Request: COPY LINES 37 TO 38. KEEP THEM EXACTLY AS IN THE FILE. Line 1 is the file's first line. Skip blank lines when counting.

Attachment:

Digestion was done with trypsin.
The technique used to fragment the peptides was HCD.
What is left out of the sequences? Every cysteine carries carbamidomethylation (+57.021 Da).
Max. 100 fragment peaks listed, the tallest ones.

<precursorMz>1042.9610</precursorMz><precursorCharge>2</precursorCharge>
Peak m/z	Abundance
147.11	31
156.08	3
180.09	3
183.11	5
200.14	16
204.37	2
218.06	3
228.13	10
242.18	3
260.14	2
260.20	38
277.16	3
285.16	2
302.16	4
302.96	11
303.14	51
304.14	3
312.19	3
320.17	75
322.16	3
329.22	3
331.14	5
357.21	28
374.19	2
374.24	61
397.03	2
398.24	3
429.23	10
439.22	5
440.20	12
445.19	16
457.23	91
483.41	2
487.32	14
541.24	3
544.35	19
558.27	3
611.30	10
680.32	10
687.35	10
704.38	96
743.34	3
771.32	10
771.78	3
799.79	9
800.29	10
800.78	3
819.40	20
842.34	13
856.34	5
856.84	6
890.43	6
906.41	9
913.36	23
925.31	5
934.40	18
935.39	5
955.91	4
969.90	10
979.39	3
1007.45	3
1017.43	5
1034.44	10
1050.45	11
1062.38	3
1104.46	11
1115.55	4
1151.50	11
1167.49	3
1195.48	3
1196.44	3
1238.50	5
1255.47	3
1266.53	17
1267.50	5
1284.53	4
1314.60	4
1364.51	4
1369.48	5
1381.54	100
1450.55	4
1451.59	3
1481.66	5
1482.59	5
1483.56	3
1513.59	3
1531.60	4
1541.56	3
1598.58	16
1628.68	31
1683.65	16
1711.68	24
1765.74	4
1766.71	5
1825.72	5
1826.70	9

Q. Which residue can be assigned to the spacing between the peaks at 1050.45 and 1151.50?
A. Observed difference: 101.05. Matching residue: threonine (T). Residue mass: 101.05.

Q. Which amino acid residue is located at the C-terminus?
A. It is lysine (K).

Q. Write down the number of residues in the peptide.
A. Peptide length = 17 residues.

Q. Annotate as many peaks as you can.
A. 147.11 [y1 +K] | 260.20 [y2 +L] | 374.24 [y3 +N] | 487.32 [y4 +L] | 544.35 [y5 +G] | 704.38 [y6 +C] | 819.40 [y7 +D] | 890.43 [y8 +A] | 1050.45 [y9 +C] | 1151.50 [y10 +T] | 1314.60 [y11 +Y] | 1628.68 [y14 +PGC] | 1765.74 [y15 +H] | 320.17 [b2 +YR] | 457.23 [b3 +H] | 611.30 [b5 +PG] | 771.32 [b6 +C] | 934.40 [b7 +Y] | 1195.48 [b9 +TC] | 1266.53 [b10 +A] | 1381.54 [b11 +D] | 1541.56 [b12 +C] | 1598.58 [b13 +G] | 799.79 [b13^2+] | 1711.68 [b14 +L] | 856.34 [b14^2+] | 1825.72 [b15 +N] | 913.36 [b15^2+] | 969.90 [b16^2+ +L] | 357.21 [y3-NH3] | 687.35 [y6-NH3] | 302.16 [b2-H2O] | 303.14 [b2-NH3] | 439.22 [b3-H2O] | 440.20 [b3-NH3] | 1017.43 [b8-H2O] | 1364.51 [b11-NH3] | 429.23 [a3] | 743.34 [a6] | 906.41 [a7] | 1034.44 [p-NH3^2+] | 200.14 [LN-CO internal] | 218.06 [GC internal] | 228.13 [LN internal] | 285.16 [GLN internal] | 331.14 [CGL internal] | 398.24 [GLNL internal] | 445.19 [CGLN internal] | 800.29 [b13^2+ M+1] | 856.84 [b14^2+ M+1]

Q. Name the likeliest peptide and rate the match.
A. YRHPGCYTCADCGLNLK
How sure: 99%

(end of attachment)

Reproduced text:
445.19	16
457.23	91